cover image Captured


Frances B. Cogan. University of Georgia Press, $44.95 (384pp) ISBN 978-0-8203-2117-2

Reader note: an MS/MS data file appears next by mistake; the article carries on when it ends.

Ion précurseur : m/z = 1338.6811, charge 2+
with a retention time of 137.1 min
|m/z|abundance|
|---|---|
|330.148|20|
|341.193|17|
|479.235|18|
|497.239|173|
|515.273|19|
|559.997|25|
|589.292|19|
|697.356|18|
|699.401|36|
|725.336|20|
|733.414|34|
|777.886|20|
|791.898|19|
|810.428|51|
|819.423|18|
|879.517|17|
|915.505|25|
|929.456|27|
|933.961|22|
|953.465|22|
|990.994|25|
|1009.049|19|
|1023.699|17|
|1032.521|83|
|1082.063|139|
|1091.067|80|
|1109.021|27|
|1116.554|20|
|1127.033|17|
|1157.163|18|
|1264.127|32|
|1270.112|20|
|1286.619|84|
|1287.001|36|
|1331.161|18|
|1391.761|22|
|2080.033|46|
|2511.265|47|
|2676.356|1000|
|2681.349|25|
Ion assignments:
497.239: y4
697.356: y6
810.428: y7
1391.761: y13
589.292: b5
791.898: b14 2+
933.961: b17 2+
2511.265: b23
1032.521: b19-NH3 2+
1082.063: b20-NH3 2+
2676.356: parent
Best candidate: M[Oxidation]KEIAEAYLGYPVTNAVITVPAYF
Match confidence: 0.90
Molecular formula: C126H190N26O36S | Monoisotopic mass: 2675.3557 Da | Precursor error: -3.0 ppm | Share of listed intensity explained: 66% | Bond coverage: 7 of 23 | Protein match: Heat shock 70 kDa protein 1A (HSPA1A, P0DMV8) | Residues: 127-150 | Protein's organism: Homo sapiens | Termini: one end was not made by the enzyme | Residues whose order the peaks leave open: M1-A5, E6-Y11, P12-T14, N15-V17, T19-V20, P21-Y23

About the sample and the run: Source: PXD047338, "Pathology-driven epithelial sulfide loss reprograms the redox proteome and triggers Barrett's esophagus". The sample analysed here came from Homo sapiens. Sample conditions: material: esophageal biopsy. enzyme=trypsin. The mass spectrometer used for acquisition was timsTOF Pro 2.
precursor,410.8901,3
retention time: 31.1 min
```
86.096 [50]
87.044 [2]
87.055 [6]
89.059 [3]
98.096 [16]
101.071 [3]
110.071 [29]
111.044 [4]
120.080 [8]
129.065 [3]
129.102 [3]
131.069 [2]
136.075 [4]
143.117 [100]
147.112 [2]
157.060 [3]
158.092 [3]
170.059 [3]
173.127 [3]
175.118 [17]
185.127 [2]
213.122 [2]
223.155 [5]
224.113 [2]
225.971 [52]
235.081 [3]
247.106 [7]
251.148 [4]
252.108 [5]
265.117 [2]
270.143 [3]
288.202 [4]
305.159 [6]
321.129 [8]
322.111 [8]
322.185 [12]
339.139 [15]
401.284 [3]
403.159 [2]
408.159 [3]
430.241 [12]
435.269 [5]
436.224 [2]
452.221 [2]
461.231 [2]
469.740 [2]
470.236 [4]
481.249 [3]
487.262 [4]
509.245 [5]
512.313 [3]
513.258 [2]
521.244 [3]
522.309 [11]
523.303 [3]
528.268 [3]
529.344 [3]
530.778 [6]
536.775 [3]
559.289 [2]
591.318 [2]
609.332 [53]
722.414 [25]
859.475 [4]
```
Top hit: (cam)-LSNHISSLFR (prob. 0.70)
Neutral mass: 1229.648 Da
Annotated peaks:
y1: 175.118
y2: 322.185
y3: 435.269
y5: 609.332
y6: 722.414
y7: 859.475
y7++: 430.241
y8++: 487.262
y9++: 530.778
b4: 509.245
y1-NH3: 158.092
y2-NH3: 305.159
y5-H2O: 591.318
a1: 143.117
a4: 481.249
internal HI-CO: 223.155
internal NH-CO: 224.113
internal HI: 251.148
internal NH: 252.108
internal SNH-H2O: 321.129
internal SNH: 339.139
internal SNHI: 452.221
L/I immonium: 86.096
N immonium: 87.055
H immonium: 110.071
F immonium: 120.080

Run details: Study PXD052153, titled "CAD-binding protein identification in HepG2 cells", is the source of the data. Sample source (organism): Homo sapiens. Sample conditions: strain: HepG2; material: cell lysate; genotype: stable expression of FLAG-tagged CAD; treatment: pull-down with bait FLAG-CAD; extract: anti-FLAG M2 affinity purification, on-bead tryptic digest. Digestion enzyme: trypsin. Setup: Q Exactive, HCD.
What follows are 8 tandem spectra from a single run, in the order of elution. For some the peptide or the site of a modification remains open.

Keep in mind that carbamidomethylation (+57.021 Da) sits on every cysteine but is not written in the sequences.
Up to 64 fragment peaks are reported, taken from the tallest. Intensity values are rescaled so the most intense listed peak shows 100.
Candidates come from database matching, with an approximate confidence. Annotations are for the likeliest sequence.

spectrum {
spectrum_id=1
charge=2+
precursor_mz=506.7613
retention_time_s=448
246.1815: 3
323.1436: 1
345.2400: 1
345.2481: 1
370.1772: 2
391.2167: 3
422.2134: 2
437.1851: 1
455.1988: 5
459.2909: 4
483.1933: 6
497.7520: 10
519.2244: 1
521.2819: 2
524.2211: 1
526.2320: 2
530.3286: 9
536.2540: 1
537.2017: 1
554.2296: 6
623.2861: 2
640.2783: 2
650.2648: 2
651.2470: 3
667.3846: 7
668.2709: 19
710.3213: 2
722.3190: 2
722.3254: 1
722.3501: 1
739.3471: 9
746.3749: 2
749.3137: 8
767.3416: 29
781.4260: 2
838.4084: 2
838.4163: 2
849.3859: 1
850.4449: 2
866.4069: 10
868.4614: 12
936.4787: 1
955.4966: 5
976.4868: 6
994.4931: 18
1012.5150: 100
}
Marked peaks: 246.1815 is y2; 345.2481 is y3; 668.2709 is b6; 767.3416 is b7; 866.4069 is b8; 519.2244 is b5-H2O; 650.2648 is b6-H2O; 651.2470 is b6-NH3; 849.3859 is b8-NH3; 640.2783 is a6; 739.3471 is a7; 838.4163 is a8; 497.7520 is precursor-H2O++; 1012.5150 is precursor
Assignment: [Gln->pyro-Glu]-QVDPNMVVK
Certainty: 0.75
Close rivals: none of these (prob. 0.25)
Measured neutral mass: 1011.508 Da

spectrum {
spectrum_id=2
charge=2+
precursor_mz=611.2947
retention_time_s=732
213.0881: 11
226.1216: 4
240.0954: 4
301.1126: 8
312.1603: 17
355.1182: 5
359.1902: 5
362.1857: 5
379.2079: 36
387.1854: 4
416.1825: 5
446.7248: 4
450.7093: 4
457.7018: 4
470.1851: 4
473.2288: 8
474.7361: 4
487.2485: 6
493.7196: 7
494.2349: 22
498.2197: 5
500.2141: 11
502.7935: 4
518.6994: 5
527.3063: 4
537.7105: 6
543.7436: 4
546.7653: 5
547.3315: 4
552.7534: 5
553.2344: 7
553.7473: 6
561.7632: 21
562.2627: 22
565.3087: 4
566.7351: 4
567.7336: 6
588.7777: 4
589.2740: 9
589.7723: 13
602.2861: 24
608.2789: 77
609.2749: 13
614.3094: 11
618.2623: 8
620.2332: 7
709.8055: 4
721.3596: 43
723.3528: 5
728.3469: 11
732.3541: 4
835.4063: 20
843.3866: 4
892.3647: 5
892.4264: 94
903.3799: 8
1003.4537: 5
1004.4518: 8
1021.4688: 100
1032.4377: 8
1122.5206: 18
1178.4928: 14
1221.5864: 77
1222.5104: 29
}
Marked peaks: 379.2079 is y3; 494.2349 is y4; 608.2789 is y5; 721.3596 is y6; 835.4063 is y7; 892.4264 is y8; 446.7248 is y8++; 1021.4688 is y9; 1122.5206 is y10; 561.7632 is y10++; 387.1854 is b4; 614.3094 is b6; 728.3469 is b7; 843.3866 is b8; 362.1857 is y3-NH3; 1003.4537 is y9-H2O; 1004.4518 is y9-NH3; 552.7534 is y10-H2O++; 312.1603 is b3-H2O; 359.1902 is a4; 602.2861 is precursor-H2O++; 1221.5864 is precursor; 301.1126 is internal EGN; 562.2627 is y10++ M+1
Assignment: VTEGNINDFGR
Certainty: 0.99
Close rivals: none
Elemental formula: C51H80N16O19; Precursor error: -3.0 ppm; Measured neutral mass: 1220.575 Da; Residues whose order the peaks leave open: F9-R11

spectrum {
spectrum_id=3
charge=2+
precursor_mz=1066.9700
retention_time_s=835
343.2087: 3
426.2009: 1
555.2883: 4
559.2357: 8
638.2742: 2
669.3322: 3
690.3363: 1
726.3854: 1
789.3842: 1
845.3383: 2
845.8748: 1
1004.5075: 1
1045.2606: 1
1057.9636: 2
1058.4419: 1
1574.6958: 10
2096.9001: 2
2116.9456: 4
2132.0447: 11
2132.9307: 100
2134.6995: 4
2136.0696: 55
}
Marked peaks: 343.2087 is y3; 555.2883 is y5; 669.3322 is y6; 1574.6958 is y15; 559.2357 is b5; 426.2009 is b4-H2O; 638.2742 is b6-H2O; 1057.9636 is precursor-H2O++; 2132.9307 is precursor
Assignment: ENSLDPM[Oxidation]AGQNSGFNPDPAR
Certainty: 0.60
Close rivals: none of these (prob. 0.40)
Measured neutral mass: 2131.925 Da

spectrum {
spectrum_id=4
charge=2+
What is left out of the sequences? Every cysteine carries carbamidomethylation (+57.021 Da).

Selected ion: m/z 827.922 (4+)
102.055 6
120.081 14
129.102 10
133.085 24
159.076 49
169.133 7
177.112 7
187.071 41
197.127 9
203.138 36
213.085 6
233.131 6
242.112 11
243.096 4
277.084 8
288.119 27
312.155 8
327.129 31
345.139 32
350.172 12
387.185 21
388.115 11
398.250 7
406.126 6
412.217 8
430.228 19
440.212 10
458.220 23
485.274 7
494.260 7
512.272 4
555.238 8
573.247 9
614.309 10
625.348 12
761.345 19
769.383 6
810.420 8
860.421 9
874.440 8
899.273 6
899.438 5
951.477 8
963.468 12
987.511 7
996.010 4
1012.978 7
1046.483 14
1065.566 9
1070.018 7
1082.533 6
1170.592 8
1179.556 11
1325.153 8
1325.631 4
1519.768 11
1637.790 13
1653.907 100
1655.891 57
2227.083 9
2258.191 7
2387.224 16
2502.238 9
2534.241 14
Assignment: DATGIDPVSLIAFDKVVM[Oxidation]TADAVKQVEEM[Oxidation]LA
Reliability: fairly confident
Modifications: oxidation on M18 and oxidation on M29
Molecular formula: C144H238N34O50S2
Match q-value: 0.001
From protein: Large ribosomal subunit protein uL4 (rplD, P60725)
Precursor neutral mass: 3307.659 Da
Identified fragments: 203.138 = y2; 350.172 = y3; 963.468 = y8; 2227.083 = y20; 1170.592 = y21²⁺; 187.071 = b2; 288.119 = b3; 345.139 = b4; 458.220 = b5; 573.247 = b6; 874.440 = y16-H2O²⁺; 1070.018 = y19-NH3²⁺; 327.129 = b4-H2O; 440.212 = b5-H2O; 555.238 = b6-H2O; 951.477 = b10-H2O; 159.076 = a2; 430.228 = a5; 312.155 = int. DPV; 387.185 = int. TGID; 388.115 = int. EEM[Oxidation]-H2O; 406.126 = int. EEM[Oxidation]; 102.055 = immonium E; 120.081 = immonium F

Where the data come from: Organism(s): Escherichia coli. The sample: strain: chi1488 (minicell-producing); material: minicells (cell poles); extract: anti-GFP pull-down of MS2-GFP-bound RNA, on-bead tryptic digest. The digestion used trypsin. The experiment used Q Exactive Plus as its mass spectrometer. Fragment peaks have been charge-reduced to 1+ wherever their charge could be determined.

The U.S. internment of Japanese-Americans during WWII is well-known, but this captivating history depicts a virtually unknown tale: the story of Japan's wartime imprisonment of Americans living in the Philippines. More than 5000 Americans were living on the U.S.-controlled island when Pearl Harbor was bombed, and when the U.S. military--in accordance with previous strategic plans--did not fight the Japanese invasion of the island in 1941, the Americans were fair game. Through her use of prisoners' diaries, Cogan turns this history into compelling drama. While the Japanese invasion took the mostly upper-class Americans living on the island by surprise, some families were still able to go into hiding and avoid captivity for nearly two years. Cogan demonstrates in straightforward, lucid prose how, once the Americans were captured and interned, their once-comfortable lives devolved into subsistence. She carefully avoids both understatement and exaggeration, noting, for instance, the kindness shown by some guards. The life she describes is worse than that suffered by Japanese-Americans in the U.S. camps--adequate rations and medical treatment were not available, and there was occasional torture and death--but it still appears to be markedly better than that suffered by most prisoners in Nazi camps. As the end of the war neared in 1945, however, conditions deteriorated, and starvation and death became more common. As one nurse said, ""The tremendously active kids that used to tear around the campus like savages were now little old men and women. Hollow-eyed, skinny, and listless, they sat around and talked about food."" An epilogue tracing the struggles and triumphs faced by the survivors after liberation completes this original addition to WWII history. Photos not seen by PW. (Jan.)